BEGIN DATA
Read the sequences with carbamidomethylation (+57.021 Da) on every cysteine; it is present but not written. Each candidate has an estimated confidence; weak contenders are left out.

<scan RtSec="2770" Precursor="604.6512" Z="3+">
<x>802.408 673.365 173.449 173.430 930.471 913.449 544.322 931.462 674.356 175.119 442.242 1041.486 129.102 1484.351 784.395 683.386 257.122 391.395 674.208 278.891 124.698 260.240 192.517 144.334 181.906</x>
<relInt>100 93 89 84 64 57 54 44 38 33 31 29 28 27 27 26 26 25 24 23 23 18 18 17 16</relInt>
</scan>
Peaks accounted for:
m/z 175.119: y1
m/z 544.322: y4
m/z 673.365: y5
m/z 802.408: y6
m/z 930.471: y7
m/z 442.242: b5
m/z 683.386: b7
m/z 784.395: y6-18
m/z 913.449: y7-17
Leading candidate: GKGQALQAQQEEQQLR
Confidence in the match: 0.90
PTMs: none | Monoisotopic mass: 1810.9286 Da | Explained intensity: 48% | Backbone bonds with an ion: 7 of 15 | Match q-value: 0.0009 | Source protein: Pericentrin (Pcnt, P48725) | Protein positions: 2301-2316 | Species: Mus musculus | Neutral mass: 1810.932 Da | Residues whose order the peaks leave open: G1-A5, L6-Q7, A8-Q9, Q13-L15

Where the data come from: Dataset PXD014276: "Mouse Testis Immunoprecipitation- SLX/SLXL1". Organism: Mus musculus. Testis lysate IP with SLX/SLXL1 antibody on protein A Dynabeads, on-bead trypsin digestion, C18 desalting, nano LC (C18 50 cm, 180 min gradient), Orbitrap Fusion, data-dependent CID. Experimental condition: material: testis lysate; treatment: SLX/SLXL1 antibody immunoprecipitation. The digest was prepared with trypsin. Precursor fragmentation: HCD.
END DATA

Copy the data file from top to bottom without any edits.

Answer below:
Read the sequences with carbamidomethylation (+57.021 Da) on every cysteine; it is present but not written. Each candidate has an estimated confidence; weak contenders are left out.

<scan RtSec="2770" Precursor="604.6512" Z="3+">
<x>802.408 673.365 173.449 173.430 930.471 913.449 544.322 931.462 674.356 175.119 442.242 1041.486 129.102 1484.351 784.395 683.386 257.122 391.395 674.208 278.891 124.698 260.240 192.517 144.334 181.906</x>
<relInt>100 93 89 84 64 57 54 44 38 33 31 29 28 27 27 26 26 25 24 23 23 18 18 17 16</relInt>
</scan>
Peaks accounted for:
m/z 175.119: y1
m/z 544.322: y4
m/z 673.365: y5
m/z 802.408: y6
m/z 930.471: y7
m/z 442.242: b5
m/z 683.386: b7
m/z 784.395: y6-18
m/z 913.449: y7-17
Leading candidate: GKGQALQAQQEEQQLR
Confidence in the match: 0.90
PTMs: none | Monoisotopic mass: 1810.9286 Da | Explained intensity: 48% | Backbone bonds with an ion: 7 of 15 | Match q-value: 0.0009 | Source protein: Pericentrin (Pcnt, P48725) | Protein positions: 2301-2316 | Species: Mus musculus | Neutral mass: 1810.932 Da | Residues whose order the peaks leave open: G1-A5, L6-Q7, A8-Q9, Q13-L15

Where the data come from: Dataset PXD014276: "Mouse Testis Immunoprecipitation- SLX/SLXL1". Organism: Mus musculus. Testis lysate IP with SLX/SLXL1 antibody on protein A Dynabeads, on-bead trypsin digestion, C18 desalting, nano LC (C18 50 cm, 180 min gradient), Orbitrap Fusion, data-dependent CID. Experimental condition: material: testis lysate; treatment: SLX/SLXL1 antibody immunoprecipitation. The digest was prepared with trypsin. Precursor fragmentation: HCD.